In your bag No: 1009 – Dan K- Umbrella Movement


by Bellamy /

3 min read

In your bag 1009, Dan K – Umbrella Movement – Hong Kong Democracy Protests
Dan shares with us an important bag. The protest that are going on in Hong Kong now have the whole world watching as to what China’s reaction will be. Dan shares with us not only a bag, but scenes from the movement. I hope that Dan and all the people in Hong Kong are safe and that China listens to the will of the people.

This is an unusual bag, as I put it together with a special situation in mind: covering the pro-democracy protests in Hong Kong. On the night in question, I was advised that things would likely kick off and the riot police had already use tear gas and pepper spray on a previous night. Hence, my bag was packed with chaos and police action in mind.

My bag was kept deliberately light. The system was built around my Sony A7R for low light performance under the street lights. The lenses however were selected for their balance of quality, aperture, but also lightness and low cost. There was no sense committing too much high level gear that would get probably get trashed. I went with Nikon lenses as I was planning to shoot the late afternoon with Tri-X, but departed late and left the Nikon FG SLR at home.


It turns out that not everyone was shooting digital after dark and I came across one citizen protester sporting a Canon F-1, though I didn’t see him shooting much and I don’t think he could without pushing his film very high, as I was metering about 1/60s at 3200 ISO and f/2.8. It’s a testament to how well film is coming back among our younger generation that some people chose to bring their film cameras to a protest.

This is one situation that calls for flash and/or high-end digital. I was taking lots of night landscapes of the crowds and that precluded flash. The ideal lenses were the Nikon Series E 100mm 1:2.8, Nikon Series E 50mm 1:1.8 and Tamron 17mm 1:3.5. Prime lenses made sense, as I couldn’t get the same quality, focal range length and low light performance out of a zoom lens. I needed this range, from 17mm to 100mm, to capture the range of situations encountered in a night crowd of such proportions.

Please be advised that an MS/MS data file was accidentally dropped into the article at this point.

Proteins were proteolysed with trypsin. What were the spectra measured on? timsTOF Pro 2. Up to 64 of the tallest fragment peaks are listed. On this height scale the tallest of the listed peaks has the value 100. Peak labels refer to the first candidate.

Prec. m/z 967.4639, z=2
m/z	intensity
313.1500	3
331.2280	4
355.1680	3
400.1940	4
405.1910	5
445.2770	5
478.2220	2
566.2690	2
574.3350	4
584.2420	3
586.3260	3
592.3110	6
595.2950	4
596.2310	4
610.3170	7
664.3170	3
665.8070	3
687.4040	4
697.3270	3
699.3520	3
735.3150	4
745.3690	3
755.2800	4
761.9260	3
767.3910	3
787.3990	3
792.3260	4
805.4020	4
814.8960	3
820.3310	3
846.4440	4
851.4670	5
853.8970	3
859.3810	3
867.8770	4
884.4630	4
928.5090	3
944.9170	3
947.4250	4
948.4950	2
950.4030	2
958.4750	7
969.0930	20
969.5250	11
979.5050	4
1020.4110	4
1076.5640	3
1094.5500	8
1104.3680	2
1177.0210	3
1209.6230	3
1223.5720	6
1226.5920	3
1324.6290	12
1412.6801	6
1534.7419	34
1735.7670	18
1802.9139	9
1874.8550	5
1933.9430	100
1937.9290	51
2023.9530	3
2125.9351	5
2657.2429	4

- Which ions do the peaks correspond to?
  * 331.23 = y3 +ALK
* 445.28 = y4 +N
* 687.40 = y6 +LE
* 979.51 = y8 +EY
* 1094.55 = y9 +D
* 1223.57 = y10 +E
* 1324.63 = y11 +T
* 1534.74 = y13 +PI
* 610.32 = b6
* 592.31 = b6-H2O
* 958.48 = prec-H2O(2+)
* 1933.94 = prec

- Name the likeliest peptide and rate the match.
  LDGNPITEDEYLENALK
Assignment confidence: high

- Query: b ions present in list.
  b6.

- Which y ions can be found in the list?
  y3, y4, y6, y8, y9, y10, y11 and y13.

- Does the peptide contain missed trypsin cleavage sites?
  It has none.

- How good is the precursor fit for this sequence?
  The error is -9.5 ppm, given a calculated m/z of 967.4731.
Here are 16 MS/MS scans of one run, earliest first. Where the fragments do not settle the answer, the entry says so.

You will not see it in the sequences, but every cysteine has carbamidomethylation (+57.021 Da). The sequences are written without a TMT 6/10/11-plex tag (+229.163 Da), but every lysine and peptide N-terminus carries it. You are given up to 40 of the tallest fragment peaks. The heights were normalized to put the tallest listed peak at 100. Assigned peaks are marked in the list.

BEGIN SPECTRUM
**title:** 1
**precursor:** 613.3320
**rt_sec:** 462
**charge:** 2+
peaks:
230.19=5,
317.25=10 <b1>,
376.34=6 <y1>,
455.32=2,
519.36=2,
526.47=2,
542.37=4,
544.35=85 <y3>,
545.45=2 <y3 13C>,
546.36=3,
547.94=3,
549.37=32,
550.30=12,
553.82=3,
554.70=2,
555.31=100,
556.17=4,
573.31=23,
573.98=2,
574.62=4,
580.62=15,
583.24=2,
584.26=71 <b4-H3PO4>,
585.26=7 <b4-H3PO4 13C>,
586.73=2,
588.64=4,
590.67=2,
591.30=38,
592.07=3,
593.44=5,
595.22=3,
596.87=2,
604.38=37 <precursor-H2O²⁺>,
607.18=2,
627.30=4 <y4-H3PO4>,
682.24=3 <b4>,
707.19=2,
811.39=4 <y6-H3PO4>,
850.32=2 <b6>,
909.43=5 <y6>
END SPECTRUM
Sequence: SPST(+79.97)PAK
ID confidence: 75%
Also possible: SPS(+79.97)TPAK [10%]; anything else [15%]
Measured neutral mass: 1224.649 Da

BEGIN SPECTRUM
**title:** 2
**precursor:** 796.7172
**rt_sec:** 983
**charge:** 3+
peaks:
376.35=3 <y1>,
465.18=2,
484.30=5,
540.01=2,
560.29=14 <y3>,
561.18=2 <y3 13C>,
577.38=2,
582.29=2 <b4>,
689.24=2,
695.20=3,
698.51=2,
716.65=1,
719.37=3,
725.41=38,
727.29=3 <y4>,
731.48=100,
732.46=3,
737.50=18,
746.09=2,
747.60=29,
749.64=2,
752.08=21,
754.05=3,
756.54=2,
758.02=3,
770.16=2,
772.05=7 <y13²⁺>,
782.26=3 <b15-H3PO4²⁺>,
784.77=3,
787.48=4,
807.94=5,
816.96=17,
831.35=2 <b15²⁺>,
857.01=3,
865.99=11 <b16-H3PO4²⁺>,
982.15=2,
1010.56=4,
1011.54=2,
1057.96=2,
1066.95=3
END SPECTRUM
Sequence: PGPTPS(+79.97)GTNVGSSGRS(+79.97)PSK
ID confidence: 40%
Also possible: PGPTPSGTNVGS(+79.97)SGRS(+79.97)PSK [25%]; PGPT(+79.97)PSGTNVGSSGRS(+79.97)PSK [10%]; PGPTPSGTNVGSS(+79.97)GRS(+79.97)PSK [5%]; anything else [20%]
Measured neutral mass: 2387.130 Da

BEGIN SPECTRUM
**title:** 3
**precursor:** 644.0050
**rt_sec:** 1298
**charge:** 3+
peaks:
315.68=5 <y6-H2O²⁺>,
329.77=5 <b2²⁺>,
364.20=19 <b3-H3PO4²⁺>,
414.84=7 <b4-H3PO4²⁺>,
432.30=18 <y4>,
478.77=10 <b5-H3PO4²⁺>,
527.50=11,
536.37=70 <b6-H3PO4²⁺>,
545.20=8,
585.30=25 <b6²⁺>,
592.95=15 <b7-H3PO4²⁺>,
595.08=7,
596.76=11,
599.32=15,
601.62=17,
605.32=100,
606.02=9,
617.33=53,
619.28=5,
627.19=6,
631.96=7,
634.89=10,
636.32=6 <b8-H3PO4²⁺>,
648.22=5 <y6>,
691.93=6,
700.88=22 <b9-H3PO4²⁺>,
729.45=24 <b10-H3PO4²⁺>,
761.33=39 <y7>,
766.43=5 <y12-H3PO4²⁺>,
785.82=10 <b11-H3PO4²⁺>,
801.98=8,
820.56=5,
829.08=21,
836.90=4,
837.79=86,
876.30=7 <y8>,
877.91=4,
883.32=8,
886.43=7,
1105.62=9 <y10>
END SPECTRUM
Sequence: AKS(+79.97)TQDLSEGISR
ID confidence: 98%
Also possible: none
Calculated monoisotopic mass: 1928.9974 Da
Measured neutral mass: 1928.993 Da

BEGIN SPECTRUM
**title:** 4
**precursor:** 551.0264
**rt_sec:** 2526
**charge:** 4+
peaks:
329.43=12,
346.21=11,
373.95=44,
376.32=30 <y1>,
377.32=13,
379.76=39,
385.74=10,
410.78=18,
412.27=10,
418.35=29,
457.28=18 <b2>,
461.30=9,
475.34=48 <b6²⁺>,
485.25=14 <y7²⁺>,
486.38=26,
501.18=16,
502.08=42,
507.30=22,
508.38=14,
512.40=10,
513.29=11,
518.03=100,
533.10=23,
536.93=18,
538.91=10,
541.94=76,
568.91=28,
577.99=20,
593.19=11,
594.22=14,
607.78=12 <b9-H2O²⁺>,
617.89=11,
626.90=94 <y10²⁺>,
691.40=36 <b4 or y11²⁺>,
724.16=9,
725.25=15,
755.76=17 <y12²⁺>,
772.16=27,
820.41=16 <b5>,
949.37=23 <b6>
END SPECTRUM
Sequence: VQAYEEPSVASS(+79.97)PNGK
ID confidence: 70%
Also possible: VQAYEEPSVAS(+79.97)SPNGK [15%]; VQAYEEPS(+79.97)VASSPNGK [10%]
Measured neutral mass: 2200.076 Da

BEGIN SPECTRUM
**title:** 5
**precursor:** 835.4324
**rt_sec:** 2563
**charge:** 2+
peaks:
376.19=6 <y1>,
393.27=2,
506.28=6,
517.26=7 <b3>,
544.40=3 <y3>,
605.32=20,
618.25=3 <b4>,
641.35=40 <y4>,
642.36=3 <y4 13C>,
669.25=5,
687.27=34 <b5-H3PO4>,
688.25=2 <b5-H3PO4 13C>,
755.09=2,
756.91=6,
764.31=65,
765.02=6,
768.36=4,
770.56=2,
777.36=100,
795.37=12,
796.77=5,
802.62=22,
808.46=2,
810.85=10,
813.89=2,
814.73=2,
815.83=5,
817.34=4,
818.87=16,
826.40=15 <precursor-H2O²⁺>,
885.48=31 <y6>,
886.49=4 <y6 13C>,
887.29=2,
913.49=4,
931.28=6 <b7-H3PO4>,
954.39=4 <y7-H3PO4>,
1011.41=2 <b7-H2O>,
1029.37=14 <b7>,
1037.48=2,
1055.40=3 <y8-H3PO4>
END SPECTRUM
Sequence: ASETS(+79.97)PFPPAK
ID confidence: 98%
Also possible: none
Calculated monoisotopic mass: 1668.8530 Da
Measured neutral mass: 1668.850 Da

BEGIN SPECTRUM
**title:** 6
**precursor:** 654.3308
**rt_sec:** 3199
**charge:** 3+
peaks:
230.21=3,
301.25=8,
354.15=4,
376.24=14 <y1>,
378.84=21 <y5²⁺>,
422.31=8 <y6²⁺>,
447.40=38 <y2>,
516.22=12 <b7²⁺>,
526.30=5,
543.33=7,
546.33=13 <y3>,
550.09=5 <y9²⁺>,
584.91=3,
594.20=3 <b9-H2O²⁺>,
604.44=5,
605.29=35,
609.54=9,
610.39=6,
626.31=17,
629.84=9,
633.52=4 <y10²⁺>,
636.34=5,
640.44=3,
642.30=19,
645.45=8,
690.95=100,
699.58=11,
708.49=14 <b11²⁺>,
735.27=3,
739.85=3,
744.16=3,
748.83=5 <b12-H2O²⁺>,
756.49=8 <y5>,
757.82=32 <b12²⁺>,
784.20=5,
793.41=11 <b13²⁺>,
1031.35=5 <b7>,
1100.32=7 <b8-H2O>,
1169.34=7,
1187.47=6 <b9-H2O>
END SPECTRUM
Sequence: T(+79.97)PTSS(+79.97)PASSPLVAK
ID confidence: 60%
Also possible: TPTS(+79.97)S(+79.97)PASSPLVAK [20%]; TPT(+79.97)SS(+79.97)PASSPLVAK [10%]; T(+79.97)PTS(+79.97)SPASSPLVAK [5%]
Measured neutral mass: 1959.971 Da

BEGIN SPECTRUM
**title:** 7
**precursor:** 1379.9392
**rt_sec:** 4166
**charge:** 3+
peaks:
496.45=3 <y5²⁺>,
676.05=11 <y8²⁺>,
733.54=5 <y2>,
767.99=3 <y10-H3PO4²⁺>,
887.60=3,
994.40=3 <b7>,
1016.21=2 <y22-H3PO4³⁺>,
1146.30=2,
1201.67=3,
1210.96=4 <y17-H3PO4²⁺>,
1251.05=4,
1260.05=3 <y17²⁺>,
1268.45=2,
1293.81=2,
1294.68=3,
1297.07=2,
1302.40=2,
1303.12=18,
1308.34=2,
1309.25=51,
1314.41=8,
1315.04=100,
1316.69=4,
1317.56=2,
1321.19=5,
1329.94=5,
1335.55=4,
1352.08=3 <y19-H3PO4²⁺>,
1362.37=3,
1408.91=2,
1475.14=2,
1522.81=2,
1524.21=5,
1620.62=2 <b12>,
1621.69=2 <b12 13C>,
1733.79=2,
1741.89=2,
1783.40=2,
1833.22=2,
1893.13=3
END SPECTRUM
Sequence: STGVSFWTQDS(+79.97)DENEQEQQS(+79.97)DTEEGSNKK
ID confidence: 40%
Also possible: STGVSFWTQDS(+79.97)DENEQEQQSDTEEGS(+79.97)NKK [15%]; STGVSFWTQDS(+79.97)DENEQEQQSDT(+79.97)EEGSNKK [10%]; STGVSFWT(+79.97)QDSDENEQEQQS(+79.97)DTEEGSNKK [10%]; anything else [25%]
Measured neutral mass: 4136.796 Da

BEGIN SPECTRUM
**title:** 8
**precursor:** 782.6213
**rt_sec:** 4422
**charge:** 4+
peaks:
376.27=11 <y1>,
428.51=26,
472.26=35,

My backup was a Ricoh GR for fast moving close ups.

Solidarity – A Sea Of Lights
Solidarity A Sea Of Lights

Gassing the city’s unarmed and peaceful kids backfired on the authorities and our middle classes came out en masse, with many bringing their kids. The student movement was exemplary in their behaviour, well organised with first aid and supply stations well stocked by donations from the public.

Ramen Kitchen
Ramen Kitchen

There were even racks of umbrellas for people to take in case it rained or the police decided to over do it again. However, given no excuse to get heavy, the police kept their distance and my smoke hood saw no use.

Manning The Barricades
Manning The Barricades

This time, gear took a second place to actually being there.





Umbrella Revolution

We Love Hong Kong

On The Shoulders of Giants

Text and copyright Dan K. Photos may be reproduced with attribution.

You can see more of Dan K’s work and articles by following these links.

He has a number of ‘In your bag’ shots
You can read all of Dan’s other articles here

Thanks for sharing this with us Dan. I hope you and yours are all safe.